CMS Spotlights State Strategies for Protecting Continuity of Health Coverage when PHE Lifts

As planning for the eventual unwinding of the COVID-19 related Medicaid continuous coverage protection continues, CMS has made significant efforts to provide additional tools and flexibilities to smooth the process for states and promote continuity of coverage. One such effort is allowing states to request time-limited waivers, authorized under Section 1902(e)(14)(A), to assist Medicaid agencies as they return to routine operations once the continuous coverage protection ends. Last week, CMS released data on the first wave of approvals of these temporary waivers which allow states to implement targeted strategies that can streamline the renewal process for states and promote continuity of coverage.

In its March 2022 guidance, CMS outlined five specific strategies that states may request under (e)(14) waiver authority: (1) renewal based on SNAP eligibility; (2) ex parte renewal for individuals with no income; (3) streamlining asset verification; (4) utilizing managed care organizations to update beneficiary contact information; and (5) extending timeframes for fair hearings. The agency also indicated it would consider other unwinding-specific strategies if they protect enrollees from inappropriate termination of coverage.

Not quite half of the states have taken advantage of flexibility offered through (e)(14) waivers. CMS has approved 61 waivers for 20 states so far. Seven types of waivers have been approved – the five strategies detailed in the March 2022 guidance and two additional strategies (using National Change of Address or USPS to update beneficiary contact information and extending the timeframe for automatic re-enrollment into MCO plans). CMS also listed another option – to delay the resumption of premiums until a full redetermination is completed – but no state has yet received approval for that strategy.

Most of the states with approved waivers have adopted the flexibility to use MCOs to help update contact information (14 states), as well as the renewal strategy for enrollees with zero income (14 states). Only a handful have adopted the strategies to renew beneficiaries based on SNAP eligibility (6 states), use the NCOA and/or USPS returned mail to update contact information (7 states), or extend fair hearing timelines (6 states). Kentucky has the most approved (e)(14) waivers with seven approved while Alabama is the only state to have a waiver outside of the waiver options that CMS has listed, which would allow renewals based on TANF eligibility, similar to the SNAP strategy.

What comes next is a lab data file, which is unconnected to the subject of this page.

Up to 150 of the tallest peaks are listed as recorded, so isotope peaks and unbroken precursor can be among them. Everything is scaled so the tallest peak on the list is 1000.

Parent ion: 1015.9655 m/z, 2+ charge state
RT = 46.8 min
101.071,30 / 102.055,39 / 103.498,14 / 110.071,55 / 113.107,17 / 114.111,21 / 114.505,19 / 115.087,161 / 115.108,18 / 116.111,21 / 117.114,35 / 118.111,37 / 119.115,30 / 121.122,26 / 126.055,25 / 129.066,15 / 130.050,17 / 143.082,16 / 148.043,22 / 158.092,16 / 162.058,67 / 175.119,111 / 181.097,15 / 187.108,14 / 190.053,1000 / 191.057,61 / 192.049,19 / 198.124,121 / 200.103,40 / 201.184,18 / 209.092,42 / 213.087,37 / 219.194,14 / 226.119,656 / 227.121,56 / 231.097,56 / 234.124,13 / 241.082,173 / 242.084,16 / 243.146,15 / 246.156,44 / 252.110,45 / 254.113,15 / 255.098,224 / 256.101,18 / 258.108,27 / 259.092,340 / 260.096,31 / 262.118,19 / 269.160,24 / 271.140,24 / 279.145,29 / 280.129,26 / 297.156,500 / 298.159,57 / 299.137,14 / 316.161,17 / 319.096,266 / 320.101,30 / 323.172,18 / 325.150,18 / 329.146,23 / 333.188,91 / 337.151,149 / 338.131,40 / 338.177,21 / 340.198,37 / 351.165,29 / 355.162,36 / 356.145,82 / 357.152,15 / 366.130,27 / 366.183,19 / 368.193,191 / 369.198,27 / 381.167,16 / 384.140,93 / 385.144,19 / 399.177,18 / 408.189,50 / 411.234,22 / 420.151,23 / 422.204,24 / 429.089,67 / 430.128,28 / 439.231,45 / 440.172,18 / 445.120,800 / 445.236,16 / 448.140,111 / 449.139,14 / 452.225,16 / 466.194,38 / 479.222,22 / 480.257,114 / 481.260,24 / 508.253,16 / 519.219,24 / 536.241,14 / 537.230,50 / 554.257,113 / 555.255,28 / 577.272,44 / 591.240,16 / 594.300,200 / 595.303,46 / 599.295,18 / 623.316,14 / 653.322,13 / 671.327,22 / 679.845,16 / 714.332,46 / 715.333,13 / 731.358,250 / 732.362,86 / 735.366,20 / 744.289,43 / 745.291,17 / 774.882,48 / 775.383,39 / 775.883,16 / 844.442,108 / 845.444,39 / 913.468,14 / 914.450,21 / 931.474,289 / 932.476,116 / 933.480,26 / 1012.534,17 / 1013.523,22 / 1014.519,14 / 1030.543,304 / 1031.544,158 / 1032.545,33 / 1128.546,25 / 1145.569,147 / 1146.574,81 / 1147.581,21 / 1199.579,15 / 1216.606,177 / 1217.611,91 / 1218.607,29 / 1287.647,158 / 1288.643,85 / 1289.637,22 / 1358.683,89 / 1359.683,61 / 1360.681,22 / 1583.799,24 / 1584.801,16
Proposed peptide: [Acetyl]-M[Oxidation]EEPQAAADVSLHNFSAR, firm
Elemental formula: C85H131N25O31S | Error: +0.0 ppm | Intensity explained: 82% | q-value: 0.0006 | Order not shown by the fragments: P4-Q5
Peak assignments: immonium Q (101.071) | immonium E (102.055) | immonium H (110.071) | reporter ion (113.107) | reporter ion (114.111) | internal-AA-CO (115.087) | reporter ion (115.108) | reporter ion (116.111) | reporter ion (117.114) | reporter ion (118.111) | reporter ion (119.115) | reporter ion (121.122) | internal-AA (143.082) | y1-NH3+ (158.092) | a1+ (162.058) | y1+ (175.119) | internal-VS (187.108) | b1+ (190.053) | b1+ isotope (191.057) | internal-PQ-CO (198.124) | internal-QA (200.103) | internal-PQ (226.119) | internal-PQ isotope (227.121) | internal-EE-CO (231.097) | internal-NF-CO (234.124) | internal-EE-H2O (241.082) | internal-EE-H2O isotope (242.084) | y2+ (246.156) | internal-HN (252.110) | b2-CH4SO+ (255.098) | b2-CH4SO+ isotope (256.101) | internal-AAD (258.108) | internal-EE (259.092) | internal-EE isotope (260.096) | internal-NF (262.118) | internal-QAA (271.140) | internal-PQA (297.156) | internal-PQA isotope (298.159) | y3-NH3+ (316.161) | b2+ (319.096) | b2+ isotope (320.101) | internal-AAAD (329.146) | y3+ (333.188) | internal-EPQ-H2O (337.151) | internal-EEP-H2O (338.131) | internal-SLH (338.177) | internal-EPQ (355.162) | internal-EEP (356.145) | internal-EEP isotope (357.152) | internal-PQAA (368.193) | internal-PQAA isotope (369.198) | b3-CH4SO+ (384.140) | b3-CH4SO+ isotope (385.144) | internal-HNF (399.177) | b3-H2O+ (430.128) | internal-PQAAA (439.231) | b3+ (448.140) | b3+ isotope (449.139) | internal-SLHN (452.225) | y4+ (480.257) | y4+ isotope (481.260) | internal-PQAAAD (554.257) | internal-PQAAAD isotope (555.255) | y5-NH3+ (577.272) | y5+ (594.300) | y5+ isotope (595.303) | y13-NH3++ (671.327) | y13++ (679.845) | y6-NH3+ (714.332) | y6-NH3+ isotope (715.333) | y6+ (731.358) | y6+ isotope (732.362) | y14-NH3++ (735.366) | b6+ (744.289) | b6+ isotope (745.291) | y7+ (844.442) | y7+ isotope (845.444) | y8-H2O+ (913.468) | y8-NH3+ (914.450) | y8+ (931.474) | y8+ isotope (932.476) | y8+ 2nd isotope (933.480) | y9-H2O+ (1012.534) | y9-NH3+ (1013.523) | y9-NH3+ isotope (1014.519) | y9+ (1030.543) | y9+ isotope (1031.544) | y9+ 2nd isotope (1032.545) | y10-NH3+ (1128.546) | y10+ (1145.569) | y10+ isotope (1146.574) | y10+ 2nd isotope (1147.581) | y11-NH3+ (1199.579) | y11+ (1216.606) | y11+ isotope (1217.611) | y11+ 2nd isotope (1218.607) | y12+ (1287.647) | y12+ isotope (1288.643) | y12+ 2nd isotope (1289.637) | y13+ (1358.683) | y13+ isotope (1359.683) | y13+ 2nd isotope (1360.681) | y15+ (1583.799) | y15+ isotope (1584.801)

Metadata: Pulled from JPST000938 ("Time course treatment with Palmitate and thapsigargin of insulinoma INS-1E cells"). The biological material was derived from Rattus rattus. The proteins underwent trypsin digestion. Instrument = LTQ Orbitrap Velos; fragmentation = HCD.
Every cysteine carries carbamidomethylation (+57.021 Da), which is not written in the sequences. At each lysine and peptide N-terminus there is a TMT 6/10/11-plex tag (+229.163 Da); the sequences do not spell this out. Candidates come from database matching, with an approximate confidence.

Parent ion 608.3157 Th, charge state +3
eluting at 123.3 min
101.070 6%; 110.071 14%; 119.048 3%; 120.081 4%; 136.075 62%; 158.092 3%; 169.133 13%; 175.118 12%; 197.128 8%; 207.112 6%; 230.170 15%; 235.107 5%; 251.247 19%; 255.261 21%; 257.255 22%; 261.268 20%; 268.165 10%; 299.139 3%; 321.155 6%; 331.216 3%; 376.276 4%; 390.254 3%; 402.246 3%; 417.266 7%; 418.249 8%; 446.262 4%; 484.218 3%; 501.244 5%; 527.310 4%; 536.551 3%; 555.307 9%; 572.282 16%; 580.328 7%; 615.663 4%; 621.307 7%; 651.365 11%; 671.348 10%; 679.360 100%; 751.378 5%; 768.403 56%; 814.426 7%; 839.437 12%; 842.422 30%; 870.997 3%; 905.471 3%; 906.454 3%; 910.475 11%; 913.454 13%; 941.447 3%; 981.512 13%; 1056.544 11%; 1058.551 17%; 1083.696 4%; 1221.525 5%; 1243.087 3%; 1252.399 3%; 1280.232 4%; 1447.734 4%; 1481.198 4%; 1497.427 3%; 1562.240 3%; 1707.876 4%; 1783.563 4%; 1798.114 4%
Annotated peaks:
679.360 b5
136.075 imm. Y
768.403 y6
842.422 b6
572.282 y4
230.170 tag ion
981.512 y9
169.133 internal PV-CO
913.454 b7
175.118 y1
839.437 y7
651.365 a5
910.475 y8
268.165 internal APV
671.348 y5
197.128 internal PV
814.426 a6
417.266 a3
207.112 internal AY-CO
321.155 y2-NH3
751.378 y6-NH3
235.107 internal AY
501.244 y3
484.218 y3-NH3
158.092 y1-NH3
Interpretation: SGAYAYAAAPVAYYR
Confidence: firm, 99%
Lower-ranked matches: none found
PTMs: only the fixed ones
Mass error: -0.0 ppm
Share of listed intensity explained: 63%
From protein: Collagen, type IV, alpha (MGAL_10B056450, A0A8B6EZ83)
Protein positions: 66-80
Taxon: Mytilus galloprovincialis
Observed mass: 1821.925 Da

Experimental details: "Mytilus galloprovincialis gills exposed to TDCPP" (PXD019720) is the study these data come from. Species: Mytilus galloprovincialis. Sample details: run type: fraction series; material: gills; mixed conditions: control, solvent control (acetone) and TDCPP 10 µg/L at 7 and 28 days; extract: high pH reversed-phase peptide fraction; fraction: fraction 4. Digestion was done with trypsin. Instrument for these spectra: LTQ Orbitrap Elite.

The release of the (e)(14) waiver approvals is the first state-specific information CMS has published on state unwinding plans. CMS should be commended for this transparency. But, as my colleague Tricia Brooks has written, there is a critical need to share more data, especially states’ required unwinding data reports and call center statistics, so the agency and stakeholders can monitor the impact of the unwinding process.

The real story in the list of approved waivers, however, is what is NOT there. While twenty states have approved waivers, over half of states have yet to do so. And more than a dozen of the states that do have (e)(14) waivers have adopted three or fewer of the flexibilities. A number of the available waivers, like those to use trusted third-party sources to help update beneficiary contact information, should be no-brainers for states; these flexibilities would have potentially big rewards in mitigating coverage losses. As we have previously highlighted, having updated enrollee contact information is going to be essential to helping children and their families maintain coverage so they are not disenrolled for procedural reasons despite still being eligible.

Florida, Georgia, and Texas – three of six states we identified as most at risk of children losing health coverage – have no approved waivers. Adopting some of the flexibilities provided by CMS would go a long way to assist the continuity of coverage and access to care for children.

With so much at stake when the continuous coverage protection is lifted, states should take advantage of all available strategies to make the unwinding process smoother. Hopefully greater awareness of what other states are doing with the information on approved (e)(14)’s will prompt more states to adopt these flexibilities to promote continuity of coverage at the end of the PHE.

Allexa Gardner is a Research Fellow at the Georgetown University McCourt School of Public Policy’s Center for Children and Families.